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AWADmail Issue 10

April 17, 1998

A Compendium of Feedback on the Words in A.Word.A.Day and Other Interesting Tidbits about Words and Languages

This compilation is based on the words sent during Mar 30-Apr 5, 1998. Check out the archive for Mar 1998 and Apr 1998 to see the words.

From: Eric Falkof (eric.falkofATdigital.com)
Subject: short words

A short note from a quiet and appreciative AWAD reader...

One of the most powerful sentences comprised of ten 2-letter words:
"If it is to be, it is up to me."

Thanks for the years of postings. Always informative and interesting.

From: Wayne Maple (abcowboyATrt66.com)
Subject: Re: A.Word.A.Day--vim

Can you find "vim" used WITHOUT "vigour"? I haven't. We can't expect "vim" to stand alone as a potent word.

    "Vim" is spirited enough to stand alone on its own though it prefers to bring "vigor" along. HotBot search engine lists almost 4 times as many Web pages having both versus those with vim alone:

    vim AND NOT (vigor OR vigour) : 35485 hits
    vim AND (vigor OR vigour) : 134443 hits

    Here is an citation with "vim" alone from a recent issue of The Daily Telegraph:

    "The songs, taken from the album, Life Thru a Lens, were solid and memorable, the musicians performed with commitment and vim, and Williams' voice was clear and accurate, if a little lacking in character."
    David Cheal, The Arts: Natural performer bounces back, The Daily Telegraph, 10-20-1997.


From: Tom Kohn (tkohnATscitexdpi.com)
Subject: Re: A.Word.A.Day--fey

One additional, slang meaning of the word that should be included, especially for the ESL (English as a second language) readers, I've provided as meaning 3.

3. slang, often pejorative. Effeminate; affecting feminine characteristics. Effeminately gay or homosexual.

    Also noted by Alan Harris (alan.harrisATcsun.edu). -Anu

From: David Brain (braindATcix.compulink.co.uk)
Subject: Re: gest

Your entry on "gest" reminded me of one of the classic English adventure novels, Beau Geste (1924) by PC Wren. He worked in a variety of professions, including a stint in the French Foreign Legion, which is where the book is set. It was also parodied in the movie "Carry On, Follow That Camel" which featured a main character named "Beau Nidle" (which might possibly have been the best joke in it :-)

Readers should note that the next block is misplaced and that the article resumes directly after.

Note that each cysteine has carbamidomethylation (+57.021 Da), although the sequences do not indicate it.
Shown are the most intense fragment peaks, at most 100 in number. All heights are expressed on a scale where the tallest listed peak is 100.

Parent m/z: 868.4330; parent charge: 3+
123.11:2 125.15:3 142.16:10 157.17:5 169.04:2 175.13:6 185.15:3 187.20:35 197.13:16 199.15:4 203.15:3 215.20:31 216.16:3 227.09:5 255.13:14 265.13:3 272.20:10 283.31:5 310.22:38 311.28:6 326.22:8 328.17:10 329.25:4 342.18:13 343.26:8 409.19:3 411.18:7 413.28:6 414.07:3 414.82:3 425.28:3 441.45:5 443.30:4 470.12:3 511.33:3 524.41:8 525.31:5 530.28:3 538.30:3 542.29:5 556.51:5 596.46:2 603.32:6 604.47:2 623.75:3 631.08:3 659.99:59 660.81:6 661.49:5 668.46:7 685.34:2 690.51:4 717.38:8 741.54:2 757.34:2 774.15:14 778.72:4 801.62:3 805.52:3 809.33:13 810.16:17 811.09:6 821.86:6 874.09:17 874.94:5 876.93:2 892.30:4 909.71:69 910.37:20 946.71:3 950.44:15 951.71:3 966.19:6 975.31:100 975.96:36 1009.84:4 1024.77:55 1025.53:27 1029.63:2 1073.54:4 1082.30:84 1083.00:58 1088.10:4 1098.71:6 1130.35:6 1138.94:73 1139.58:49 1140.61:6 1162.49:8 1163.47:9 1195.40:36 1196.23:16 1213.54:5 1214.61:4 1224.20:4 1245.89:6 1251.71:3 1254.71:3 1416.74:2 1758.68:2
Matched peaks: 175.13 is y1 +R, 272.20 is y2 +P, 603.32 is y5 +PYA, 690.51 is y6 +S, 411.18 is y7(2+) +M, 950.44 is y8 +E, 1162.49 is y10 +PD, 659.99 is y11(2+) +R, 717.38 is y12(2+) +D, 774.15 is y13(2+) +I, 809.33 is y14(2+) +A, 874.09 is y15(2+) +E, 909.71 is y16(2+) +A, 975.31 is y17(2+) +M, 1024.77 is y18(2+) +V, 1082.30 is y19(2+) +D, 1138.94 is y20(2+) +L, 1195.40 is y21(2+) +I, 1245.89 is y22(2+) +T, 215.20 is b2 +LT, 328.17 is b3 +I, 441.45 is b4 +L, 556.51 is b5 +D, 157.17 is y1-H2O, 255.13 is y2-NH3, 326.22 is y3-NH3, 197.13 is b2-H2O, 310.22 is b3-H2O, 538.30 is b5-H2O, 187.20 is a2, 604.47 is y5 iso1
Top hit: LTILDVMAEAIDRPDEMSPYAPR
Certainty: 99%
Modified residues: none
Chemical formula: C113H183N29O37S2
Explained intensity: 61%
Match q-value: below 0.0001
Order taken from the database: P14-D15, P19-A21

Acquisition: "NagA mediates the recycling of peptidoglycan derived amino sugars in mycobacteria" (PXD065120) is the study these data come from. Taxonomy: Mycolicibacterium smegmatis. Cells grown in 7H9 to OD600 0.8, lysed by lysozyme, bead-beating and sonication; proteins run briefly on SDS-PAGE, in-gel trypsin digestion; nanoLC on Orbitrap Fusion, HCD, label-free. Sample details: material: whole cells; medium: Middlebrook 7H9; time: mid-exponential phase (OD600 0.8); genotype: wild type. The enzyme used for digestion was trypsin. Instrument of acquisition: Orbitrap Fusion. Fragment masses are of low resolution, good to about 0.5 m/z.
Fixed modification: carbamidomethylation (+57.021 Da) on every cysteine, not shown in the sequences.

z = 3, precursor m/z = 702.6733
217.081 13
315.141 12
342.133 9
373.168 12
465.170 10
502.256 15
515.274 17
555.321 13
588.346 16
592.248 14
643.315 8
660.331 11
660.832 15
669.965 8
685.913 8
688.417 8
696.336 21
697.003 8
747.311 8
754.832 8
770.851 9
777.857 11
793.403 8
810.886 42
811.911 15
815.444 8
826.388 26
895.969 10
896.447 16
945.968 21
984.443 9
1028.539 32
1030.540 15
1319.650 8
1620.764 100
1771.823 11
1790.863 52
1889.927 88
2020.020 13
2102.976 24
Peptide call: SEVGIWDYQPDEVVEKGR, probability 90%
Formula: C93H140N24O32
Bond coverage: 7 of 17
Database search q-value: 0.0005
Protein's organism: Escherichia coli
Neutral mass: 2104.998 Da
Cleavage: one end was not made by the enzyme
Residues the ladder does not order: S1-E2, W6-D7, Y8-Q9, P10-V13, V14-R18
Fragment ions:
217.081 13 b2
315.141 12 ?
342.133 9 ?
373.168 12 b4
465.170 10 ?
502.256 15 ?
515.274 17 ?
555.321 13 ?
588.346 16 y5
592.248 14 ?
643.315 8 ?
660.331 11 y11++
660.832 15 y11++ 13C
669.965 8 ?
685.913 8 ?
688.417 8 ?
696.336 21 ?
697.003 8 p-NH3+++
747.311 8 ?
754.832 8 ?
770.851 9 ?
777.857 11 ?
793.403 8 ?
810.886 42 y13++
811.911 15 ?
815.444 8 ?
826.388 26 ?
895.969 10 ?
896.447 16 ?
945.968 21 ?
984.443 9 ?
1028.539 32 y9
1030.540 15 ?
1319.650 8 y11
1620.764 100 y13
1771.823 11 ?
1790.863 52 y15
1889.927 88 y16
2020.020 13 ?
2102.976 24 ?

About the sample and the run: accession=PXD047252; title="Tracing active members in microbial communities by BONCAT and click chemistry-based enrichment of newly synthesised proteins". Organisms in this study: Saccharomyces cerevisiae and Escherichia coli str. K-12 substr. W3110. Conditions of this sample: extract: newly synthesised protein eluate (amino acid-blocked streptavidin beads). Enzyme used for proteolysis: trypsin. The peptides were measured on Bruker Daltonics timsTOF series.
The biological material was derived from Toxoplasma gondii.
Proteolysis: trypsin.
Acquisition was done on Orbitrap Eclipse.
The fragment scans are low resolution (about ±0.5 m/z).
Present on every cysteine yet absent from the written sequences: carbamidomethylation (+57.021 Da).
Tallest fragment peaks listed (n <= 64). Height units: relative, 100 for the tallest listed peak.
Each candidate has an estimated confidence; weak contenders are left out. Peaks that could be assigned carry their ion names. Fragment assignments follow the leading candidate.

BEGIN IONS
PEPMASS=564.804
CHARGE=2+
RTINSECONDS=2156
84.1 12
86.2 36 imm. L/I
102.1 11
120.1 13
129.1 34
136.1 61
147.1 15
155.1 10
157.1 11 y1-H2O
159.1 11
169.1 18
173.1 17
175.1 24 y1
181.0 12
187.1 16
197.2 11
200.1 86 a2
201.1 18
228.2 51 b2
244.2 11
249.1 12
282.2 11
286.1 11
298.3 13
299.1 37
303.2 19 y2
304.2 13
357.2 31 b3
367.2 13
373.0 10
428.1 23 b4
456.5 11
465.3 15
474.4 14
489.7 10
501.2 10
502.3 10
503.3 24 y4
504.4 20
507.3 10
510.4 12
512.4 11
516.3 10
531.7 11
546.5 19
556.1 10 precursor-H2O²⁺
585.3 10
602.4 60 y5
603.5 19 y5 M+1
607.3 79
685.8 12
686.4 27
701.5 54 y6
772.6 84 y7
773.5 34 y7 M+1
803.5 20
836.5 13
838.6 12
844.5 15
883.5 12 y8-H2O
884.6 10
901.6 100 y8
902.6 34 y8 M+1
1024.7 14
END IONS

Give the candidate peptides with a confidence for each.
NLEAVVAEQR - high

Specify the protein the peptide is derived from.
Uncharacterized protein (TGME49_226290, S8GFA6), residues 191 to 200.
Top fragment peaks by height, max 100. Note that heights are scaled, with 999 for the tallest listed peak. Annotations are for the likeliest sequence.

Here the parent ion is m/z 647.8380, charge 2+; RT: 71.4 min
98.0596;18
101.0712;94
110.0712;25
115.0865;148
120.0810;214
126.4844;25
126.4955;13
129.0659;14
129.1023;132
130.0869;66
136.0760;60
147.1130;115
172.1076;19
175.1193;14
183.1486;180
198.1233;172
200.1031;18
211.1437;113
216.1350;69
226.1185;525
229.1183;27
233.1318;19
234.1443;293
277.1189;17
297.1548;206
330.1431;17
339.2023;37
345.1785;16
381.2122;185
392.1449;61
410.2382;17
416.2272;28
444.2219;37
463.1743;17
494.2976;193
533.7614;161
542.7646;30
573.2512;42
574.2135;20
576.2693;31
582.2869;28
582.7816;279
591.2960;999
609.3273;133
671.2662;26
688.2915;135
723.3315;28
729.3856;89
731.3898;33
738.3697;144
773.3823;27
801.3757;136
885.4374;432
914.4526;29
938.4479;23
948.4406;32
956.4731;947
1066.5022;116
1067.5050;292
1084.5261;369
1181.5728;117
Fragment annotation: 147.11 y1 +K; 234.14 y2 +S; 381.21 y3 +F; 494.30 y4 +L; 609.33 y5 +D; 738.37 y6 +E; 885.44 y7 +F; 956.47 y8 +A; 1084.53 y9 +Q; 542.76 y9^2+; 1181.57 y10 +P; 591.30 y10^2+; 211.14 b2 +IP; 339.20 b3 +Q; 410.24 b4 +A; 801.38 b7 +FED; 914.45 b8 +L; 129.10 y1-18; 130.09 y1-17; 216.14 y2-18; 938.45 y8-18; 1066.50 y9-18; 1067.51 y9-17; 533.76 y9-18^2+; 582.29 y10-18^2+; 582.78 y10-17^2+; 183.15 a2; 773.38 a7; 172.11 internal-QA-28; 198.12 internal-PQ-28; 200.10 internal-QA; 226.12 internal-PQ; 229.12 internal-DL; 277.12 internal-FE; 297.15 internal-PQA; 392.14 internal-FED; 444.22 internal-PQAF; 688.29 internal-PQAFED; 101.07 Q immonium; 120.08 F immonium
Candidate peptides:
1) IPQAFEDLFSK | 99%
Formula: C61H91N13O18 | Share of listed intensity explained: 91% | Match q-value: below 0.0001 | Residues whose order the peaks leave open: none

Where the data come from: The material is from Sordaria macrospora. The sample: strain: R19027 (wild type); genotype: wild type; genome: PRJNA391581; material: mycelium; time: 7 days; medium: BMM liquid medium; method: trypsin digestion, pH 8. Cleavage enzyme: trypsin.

But it had never occurred to me that Geste's name might have had a more significant meaning; I just assumed that it was a badly-thought-up name.

From: Magdalena Cano Plewinska (mplewinskaATmindspring.com)
Subject: pounds to kilograms - AWAD 4-2-98

AWAD of 4-2-98 included this definition:

kip (kip) noun
A unit of weight equal to 1,000 pounds (455 kilograms).

I'll admit this is picky, but since 1 lb = 454 g (or 0.454 kg), 1000 lbs = 454 kg (actually 453.59, but I don't want to get picky )

    But you sure are getting kippy... Makes me wonder why the editors of AHD3 decided to round off the figure in the definition of "kip" while at "pound," they correctly note it as "A unit of weight equal to 16 ounces (453.592 grams)". For some reason it reminds me of the attempt, a hundred year ago, by the State of Indiana legislature to set the value of pi to a nicely rounded number 3. -Anu

From: Michael L. Hall (hallATgalt.lanl.gov)
Subject: Re: A.Word.A.Day--dun

Another quotation that springs to mind for this word is from the bard himself, in a sonnet making merry with idolatrous Petrarchan love sonnets:

Sonnet CXXX
My mistress' eyes are nothing like the sun;
Coral is far more red than her lips' red;
If snow be white, why then her breasts are dun;
If hairs be wires, black wires grow on her head.
I have seen roses damask'd, red and white,
But no such roses see I in her cheeks;
And in some perfumes is there more delight
Than in the breath that from my mistress reeks.
I love to hear her speak, yet well I know
That music hath a far more pleasing sound;
I grant I never saw a goddess go;
My mistress, when she walks, treads on the ground:
And yet, by heaven, I think my love as rare
As any she belied with false compare.